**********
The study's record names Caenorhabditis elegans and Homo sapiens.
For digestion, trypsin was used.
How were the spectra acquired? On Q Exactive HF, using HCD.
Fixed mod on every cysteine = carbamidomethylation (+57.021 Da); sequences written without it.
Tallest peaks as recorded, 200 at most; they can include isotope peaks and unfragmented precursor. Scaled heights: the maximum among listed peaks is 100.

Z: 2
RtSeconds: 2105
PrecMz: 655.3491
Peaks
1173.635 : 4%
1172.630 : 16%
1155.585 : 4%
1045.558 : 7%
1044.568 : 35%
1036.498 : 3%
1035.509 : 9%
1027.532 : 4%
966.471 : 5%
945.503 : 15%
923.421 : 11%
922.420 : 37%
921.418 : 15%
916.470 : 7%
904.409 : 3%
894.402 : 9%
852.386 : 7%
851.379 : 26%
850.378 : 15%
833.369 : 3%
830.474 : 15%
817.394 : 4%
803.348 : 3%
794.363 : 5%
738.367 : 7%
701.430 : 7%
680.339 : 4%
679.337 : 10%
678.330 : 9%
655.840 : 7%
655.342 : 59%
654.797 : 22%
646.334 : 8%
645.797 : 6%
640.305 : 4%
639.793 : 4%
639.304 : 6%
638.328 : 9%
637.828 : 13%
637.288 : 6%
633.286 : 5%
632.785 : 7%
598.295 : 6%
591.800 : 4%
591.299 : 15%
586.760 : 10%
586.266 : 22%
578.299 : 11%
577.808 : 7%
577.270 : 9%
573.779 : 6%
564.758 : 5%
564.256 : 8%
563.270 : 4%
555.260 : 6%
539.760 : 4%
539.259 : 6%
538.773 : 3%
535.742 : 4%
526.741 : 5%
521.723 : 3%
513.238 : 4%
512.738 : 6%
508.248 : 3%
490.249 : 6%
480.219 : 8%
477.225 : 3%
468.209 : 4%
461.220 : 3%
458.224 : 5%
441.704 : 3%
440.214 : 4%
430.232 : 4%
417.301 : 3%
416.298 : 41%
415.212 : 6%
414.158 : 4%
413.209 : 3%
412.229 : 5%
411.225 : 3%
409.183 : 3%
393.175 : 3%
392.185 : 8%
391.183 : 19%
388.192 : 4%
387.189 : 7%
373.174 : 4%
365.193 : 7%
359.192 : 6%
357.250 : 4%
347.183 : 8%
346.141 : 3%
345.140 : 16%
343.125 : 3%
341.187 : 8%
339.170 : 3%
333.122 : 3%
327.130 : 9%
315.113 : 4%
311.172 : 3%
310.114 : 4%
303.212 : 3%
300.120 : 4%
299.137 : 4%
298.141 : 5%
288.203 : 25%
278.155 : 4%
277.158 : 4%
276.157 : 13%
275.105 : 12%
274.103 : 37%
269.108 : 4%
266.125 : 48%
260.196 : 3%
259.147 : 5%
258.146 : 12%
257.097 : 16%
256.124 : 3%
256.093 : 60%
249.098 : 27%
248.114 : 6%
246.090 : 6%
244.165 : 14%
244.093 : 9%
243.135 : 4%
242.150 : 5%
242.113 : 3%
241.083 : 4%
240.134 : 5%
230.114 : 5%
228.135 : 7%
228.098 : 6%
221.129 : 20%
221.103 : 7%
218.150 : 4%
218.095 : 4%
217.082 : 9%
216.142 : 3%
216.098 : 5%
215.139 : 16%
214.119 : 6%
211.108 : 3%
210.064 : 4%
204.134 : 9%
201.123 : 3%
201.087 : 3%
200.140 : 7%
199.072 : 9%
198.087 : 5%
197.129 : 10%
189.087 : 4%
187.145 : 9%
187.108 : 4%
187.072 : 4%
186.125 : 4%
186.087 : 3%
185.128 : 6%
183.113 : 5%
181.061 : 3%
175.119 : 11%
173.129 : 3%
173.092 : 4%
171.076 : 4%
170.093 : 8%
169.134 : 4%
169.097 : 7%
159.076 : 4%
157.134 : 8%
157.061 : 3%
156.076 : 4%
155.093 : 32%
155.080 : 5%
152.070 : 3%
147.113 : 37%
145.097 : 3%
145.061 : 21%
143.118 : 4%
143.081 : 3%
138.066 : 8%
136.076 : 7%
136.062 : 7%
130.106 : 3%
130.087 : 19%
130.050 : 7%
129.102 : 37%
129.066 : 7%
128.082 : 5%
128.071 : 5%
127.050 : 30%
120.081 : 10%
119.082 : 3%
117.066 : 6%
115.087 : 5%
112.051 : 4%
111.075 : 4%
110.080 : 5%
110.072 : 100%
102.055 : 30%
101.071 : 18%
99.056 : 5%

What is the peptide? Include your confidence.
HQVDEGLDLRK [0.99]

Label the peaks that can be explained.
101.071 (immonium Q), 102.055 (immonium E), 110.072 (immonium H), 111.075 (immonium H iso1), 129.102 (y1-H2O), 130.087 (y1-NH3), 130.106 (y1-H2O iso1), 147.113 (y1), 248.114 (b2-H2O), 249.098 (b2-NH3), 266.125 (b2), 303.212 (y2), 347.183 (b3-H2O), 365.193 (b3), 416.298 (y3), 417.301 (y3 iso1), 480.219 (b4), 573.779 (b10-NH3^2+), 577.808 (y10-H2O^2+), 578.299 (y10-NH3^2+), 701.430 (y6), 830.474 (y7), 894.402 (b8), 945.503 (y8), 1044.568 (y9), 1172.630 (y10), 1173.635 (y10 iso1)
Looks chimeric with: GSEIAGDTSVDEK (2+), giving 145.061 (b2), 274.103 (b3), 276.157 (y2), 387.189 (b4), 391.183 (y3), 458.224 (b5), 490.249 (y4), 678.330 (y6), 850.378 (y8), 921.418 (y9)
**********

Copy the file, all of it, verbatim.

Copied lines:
The study's record names Caenorhabditis elegans and Homo sapiens.
For digestion, trypsin was used.
How were the spectra acquired? On Q Exactive HF, using HCD.
Fixed mod on every cysteine = carbamidomethylation (+57.021 Da); sequences written without it.
Tallest peaks as recorded, 200 at most; they can include isotope peaks and unfragmented precursor. Scaled heights: the maximum among listed peaks is 100.

Z: 2
RtSeconds: 2105
PrecMz: 655.3491
Peaks
1173.635 : 4%
1172.630 : 16%
1155.585 : 4%
1045.558 : 7%
1044.568 : 35%
1036.498 : 3%
1035.509 : 9%
1027.532 : 4%
966.471 : 5%
945.503 : 15%
923.421 : 11%
922.420 : 37%
921.418 : 15%
916.470 : 7%
904.409 : 3%
894.402 : 9%
852.386 : 7%
851.379 : 26%
850.378 : 15%
833.369 : 3%
830.474 : 15%
817.394 : 4%
803.348 : 3%
794.363 : 5%
738.367 : 7%
701.430 : 7%
680.339 : 4%
679.337 : 10%
678.330 : 9%
655.840 : 7%
655.342 : 59%
654.797 : 22%
646.334 : 8%
645.797 : 6%
640.305 : 4%
639.793 : 4%
639.304 : 6%
638.328 : 9%
637.828 : 13%
637.288 : 6%
633.286 : 5%
632.785 : 7%
598.295 : 6%
591.800 : 4%
591.299 : 15%
586.760 : 10%
586.266 : 22%
578.299 : 11%
577.808 : 7%
577.270 : 9%
573.779 : 6%
564.758 : 5%
564.256 : 8%
563.270 : 4%
555.260 : 6%
539.760 : 4%
539.259 : 6%
538.773 : 3%
535.742 : 4%
526.741 : 5%
521.723 : 3%
513.238 : 4%
512.738 : 6%
508.248 : 3%
490.249 : 6%
480.219 : 8%
477.225 : 3%
468.209 : 4%
461.220 : 3%
458.224 : 5%
441.704 : 3%
440.214 : 4%
430.232 : 4%
417.301 : 3%
416.298 : 41%
415.212 : 6%
414.158 : 4%
413.209 : 3%
412.229 : 5%
411.225 : 3%
409.183 : 3%
393.175 : 3%
392.185 : 8%
391.183 : 19%
388.192 : 4%
387.189 : 7%
373.174 : 4%
365.193 : 7%
359.192 : 6%
357.250 : 4%
347.183 : 8%
346.141 : 3%
345.140 : 16%
343.125 : 3%
341.187 : 8%
339.170 : 3%
333.122 : 3%
327.130 : 9%
315.113 : 4%
311.172 : 3%
310.114 : 4%
303.212 : 3%
300.120 : 4%
299.137 : 4%
298.141 : 5%
288.203 : 25%
278.155 : 4%
277.158 : 4%
276.157 : 13%
275.105 : 12%
274.103 : 37%
269.108 : 4%
266.125 : 48%
260.196 : 3%
259.147 : 5%
258.146 : 12%
257.097 : 16%
256.124 : 3%
256.093 : 60%
249.098 : 27%
248.114 : 6%
246.090 : 6%
244.165 : 14%
244.093 : 9%
243.135 : 4%
242.150 : 5%
242.113 : 3%
241.083 : 4%
240.134 : 5%
230.114 : 5%
228.135 : 7%
228.098 : 6%
221.129 : 20%
221.103 : 7%
218.150 : 4%
218.095 : 4%
217.082 : 9%
216.142 : 3%
216.098 : 5%
215.139 : 16%
214.119 : 6%
211.108 : 3%
210.064 : 4%
204.134 : 9%
201.123 : 3%
201.087 : 3%
200.140 : 7%
199.072 : 9%
198.087 : 5%
197.129 : 10%
189.087 : 4%
187.145 : 9%
187.108 : 4%
187.072 : 4%
186.125 : 4%
186.087 : 3%
185.128 : 6%
183.113 : 5%
181.061 : 3%
175.119 : 11%
173.129 : 3%
173.092 : 4%
171.076 : 4%
170.093 : 8%
169.134 : 4%
169.097 : 7%
159.076 : 4%
157.134 : 8%
157.061 : 3%
156.076 : 4%
155.093 : 32%
155.080 : 5%
152.070 : 3%
147.113 : 37%
145.097 : 3%
145.061 : 21%
143.118 : 4%
143.081 : 3%
138.066 : 8%
136.076 : 7%
136.062 : 7%
130.106 : 3%
130.087 : 19%
130.050 : 7%
129.102 : 37%
129.066 : 7%
128.082 : 5%
128.071 : 5%
127.050 : 30%
120.081 : 10%
119.082 : 3%
117.066 : 6%
115.087 : 5%
112.051 : 4%
111.075 : 4%
110.080 : 5%
110.072 : 100%
102.055 : 30%
101.071 : 18%
99.056 : 5%

What is the peptide? Include your confidence.
HQVDEGLDLRK [0.99]

Label the peaks that can be explained.
101.071 (immonium Q), 102.055 (immonium E), 110.072 (immonium H), 111.075 (immonium H iso1), 129.102 (y1-H2O), 130.087 (y1-NH3), 130.106 (y1-H2O iso1), 147.113 (y1), 248.114 (b2-H2O), 249.098 (b2-NH3), 266.125 (b2), 303.212 (y2), 347.183 (b3-H2O), 365.193 (b3), 416.298 (y3), 417.301 (y3 iso1), 480.219 (b4), 573.779 (b10-NH3^2+), 577.808 (y10-H2O^2+), 578.299 (y10-NH3^2+), 701.430 (y6), 830.474 (y7), 894.402 (b8), 945.503 (y8), 1044.568 (y9), 1172.630 (y10), 1173.635 (y10 iso1)
Looks chimeric with: GSEIAGDTSVDEK (2+), giving 145.061 (b2), 274.103 (b3), 276.157 (y2), 387.189 (b4), 391.183 (y3), 458.224 (b5), 490.249 (y4), 678.330 (y6), 850.378 (y8), 921.418 (y9)